With yields on ultra-safe debt stuck in the gutter, many investors are reaching for higher income through dividend-paying stocks. That's a fine strategy -- as long as you're comfortable with the extra risks involved.
To minimize those risks, you won't want to reach too high. Dividend yields that are more than about 4%, for example, are usually worth extra research. You'll also want to screen for dividends that are backed up by strong earnings and sales growth. Ideally, those dividends will have a good chance of rising -- or at least staying put.
Later in this article I'll analyze one dividend stock that I think meets that test. But first let's take a look at two heavy-yielders that don't.
Pitney Bowes (NYSE:PBI): 9.8% yield
This global mail services company is in retreat. Pitney Bowes has seen its shares crater by more than 50% over the past five years as mail volumes tanked. But because its dividend has actually crept up over that time, the stock's yield is now reaching toward the double digits. Does that mean it's time for dividend investors to rejoice?
Not so fast.
Yes, that dividend may not look alarming when compared with the company's earnings. The payout last year was 68% of net income, which is high, but about the same as it was in 2008.
Pitney Bowes' revenue tells a different story, though. Sales have plunged by 20% over the last five years. And while the company has been able to squeeze more profits out of every shrinking sales dollar, that trend can't continue for much longer without risking the dividend.
New CEO Marc Lautenbach has his hands full as he looks to turn this business around. Last quarter's sales drop of just 1% was a step in the right direction. But however that turnaround progresses, it's clear that Pitney Bowes will end up a very different company from the dividend aristocrat it had been for so long.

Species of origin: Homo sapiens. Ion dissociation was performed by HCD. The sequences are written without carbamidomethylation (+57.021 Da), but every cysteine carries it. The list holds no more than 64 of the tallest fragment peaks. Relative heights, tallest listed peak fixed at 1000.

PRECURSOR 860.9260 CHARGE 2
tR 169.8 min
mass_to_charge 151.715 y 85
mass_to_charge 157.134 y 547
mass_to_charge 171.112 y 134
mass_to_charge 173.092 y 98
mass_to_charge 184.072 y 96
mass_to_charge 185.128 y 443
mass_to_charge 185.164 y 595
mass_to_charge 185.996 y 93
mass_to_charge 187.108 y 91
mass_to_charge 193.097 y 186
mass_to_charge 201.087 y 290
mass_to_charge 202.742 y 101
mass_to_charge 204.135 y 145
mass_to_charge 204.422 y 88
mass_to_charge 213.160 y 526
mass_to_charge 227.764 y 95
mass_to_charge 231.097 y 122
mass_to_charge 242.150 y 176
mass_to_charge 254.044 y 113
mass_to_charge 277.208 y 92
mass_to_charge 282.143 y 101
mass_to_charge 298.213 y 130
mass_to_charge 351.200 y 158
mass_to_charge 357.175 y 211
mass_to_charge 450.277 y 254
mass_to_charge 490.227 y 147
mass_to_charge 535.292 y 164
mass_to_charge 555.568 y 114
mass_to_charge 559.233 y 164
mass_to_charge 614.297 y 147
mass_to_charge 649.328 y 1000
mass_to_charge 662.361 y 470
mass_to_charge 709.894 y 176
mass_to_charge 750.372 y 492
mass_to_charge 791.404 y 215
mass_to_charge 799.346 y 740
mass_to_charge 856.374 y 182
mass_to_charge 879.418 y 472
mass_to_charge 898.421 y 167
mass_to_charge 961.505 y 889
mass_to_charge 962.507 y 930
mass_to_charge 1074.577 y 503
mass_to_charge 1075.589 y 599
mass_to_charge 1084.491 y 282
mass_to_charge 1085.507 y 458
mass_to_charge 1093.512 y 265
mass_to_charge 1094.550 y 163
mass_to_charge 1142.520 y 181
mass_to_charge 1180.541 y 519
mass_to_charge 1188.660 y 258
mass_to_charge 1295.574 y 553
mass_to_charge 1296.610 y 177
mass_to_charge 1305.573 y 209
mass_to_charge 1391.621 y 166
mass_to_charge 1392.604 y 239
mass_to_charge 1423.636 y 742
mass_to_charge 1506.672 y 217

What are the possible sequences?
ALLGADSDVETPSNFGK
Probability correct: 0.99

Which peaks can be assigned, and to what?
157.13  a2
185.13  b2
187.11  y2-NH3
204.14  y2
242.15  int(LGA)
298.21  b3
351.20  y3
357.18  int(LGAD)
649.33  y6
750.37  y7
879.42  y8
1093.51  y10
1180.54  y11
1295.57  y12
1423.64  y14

Garmin (NASDAQ:GRMN): 5.4% yield
GPS and navigation device maker Garmin is in much the same boat. The company's sales and profits are both down about 25% since 2008, helping push the stock lower by 40%. And yet the company's dividend payment has more than doubled over that time. As a result of those twin forces, Garmin's yield is impressive at more than 5%.
But Garmin's revenue slide seems far from over. Sales were down 16% last quarter as four out of Garmin's five business segments turned in weaker results. The company's automotive segment led with a 25% drop in sales, while the fitness group was the only one that managed a gain.
Despite those challenges, management insists that it is "committed to an attractive dividend yield." Yes, Garmin has some room to maintain its current payout. But while the yield might be attractive, the payout ratio isn't. In 2008, Garmin paid out a comfortable 28% of net income. Last year that ratio rose to nearly 70% of earnings.
Consider this instead
For a more secure -- but still generous -- dividend, take a look at Procter & Gamble (NYSE:PG). The consumer giant's sales are close to five-year highs, and yet its dividend yield, at 3%, is just a smidge below its five-year average. And as for safety, the company's payout ratio is perched at a solid, but comfy, 50%. Here's a look at how that ratio has been brought down lately as cash flow increased.
P&G had to issue a couple of profit warnings in late 2011 after suffering market share losses to competitors like Unilever. But management seems to have stopped the bleeding. P&G held or grew market share in brands that represented 50% of sales last quarter. That number was 45% in the quarter before, and just 30% in the quarter before that.
Buoyed by that success, P&G just boosted its sales and profit outlook for the year. The company also plans to invest heavily in share buybacks, aiming to purchase between $5 billion and $6 billion in shares this year.
Its dividend yield might not have the wow factor of Pitney Bowes' 10% or Garmin's 5%. But it is well protected by a diverse and growing base of earnings. And it is very likely to rise in the years ahead, too.
Fool contributor Demitrios Kalogeropoulos has no position in any stocks mentioned. The Motley Fool recommends Procter & Gamble and Unilever. Try any of our Foolish newsletter services free for 30 days. We Fools may not all hold the same opinions, but we all believe that considering a diverse range of insights makes us better investors. The Motley Fool has a disclosure policy.